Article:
Since the vast majority of the trees occupying the site are non-native, we left the largest Russian olive and Siberian elm trees standing for wildlife habitat until the native habitat develops. However, because the Siberian elm trees produce millions of seedlings that threaten to re-populate the project site, we used chainsaws to remove sections of bark around the trunk. This technique, referred to as “girdling” eventually kills the tree but the standing “snag” that results provides valuable habitat for roosting raptors and cavity nesting birds.All of this forestry work was completed in January 2014.
The revegetation work began as soon as we completed the forestry work. This has involved planting approximately 3,500 native trees and shrubs, including Rio Grande cottonwood, three different willow species, New Mexico olive, and about seven other types of native shrubs. We also constructed a small (0.3 acre) willow wetland that is designed to flood when the Rio Grande swells during snow-melt runoff or summer monsoon rain events. All of the revegetation was completed in early March.The next project phases involve erecting strong fences to create a designated parking area and to prevent unauthorized street vehicles from driving into the newly revegetated areas, and creating an educational kiosk to inform the public about the importance of the BDD water project and the goals of the habitat mitigation work.
Non-native saltcedar, Russian olive and Siberian elm trees previously dominated the project site.
These non-native trees were cut with chainsaws and chipped into mulch. The mulch was spread across the existing spur roads.
Garlon Ultra herbicide was applied directly to cut-stump surfaces using a paintbrush to prevent dripping herbicide onto the soil.
Over 1,000 willows, cottonwoods and other native shrubs were planted in a 0.3-acre seasonal wetland. This wetland is designed to flood when the river rises during snow-melt runoff and large summer monsoon rain events.
Over 3,000 native shrubs and trees were planted across the project site.
Native plants were installed using auger-mounted skid steer tractors to ensure that plants were installed close to the groundwater table.
Forestry and Habitat Restoration Work Beginning this Week at
The Buckman Direct Diversion Water ProjectSANTA FE, NM – Efforts will begin this week on forestry work and habitat restoration associated with the Buckman Direct Diversion water project. Crews will be near the terminus of Old Buckman Road on the east bank of the Rio Grande, on a 7-acre piece of land adjacent to the water diversion/pump facilities. Non-native plant species will be removed and replaced with a mixture of native trees, shrubs, and grasses. This work is required pursuant to the project’s federal environmental permit. Crews will be performing this work through this winter and into late spring next year. For more information please contact Rick Carpenter, Water Resources and Conservation Manager, City of Santa Fe, at 505-955-4206.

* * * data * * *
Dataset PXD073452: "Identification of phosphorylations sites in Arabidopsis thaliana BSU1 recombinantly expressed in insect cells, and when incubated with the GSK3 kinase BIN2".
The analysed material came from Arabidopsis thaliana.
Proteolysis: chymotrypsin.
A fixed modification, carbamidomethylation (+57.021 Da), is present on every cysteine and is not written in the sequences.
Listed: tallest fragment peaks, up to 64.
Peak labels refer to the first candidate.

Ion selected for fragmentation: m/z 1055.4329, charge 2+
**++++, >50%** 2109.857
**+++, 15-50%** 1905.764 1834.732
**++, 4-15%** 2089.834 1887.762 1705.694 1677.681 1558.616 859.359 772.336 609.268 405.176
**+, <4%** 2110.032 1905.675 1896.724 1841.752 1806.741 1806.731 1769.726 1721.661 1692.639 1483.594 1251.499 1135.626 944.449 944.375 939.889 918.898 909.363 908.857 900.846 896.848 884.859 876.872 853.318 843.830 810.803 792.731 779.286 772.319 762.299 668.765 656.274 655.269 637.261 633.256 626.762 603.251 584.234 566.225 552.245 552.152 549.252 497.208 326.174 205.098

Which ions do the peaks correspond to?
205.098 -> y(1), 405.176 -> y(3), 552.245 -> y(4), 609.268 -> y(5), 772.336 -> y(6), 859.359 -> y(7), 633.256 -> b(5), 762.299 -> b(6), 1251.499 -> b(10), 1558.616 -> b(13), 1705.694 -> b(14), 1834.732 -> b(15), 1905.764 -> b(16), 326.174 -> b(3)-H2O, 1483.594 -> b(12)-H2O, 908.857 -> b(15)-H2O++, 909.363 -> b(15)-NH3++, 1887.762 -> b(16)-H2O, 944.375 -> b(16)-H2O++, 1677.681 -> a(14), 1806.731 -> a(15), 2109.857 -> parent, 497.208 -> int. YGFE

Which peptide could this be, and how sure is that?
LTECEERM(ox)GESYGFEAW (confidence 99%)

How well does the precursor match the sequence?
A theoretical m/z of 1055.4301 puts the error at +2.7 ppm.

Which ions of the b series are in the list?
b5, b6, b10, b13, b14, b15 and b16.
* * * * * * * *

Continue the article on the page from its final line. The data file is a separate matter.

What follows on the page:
On Saturday, February 23, the New Mexico Wildlife Federation with the help of local sponsors (TogetherGreen, Audubon New Mexico, Sierra Club, and the City of Santa Fe) organized the second voluntary and very successful clean-up event of the Buckman Bosque Restoration Project area. Approximately 30 volunteers provided their time, energy, and enthusiasm, while the sponsors of the event provided tools (gloves, trash bags, shovels, rakes, trowels), shade & chairs, beverages & lunch, portable toilet, and volunteer incentives (hats, t-shirts).
In spite of the realization of how much neglect and abuse this beautiful and inspirational area has experienced, the mood was festive and energized as glass, cans, diapers, tires, and other rubbish began to disappear, revealing the underlying integrity of the Rio Grande and its riparian forest. By 3:30 pm all the garbage in the ½ mile project area along the Rio Grande was gone and the full sized dumpster, provided by BDD, was ¾ full of some rather remarkable things including: a sofa bed, rugs, blankets, and tires. Despite the fact that the bulk of the garbage was found in the form of broken glass, we were able to recycle two full bins of unbroken bottles and ¾ of a bin of aluminum cans.
Having finished early because of the great turn out and the infectious inspiration that seemed to keep everyone motivated and working hard, many sat around in the warm afternoon sun laughing, telling stories, pointing out birds, landmarks and different hikes in the area. There was a definite sense of satisfaction having re-claimed this beautiful place through such good intentions and hard work.
We would like to thank the volunteers and sponsors of this event for their hard work and dedication to improve the quality of the wonderful and valuable Buckman Bosque Restoration Project area!
More pictures available on the History Tab in the photo archive.